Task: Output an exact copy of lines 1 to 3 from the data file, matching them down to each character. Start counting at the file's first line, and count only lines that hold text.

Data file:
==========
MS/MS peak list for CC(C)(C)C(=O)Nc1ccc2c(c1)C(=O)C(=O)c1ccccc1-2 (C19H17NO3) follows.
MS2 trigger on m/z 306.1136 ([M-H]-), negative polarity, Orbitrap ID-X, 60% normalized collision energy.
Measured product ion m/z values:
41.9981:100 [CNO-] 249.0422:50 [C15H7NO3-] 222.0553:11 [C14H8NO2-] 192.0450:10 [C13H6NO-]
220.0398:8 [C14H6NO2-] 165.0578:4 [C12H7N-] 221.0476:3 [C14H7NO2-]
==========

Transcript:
MS/MS peak list for CC(C)(C)C(=O)Nc1ccc2c(c1)C(=O)C(=O)c1ccccc1-2 (C19H17NO3) follows.
MS2 trigger on m/z 306.1136 ([M-H]-), negative polarity, Orbitrap ID-X, 60% normalized collision energy.
Measured product ion m/z values: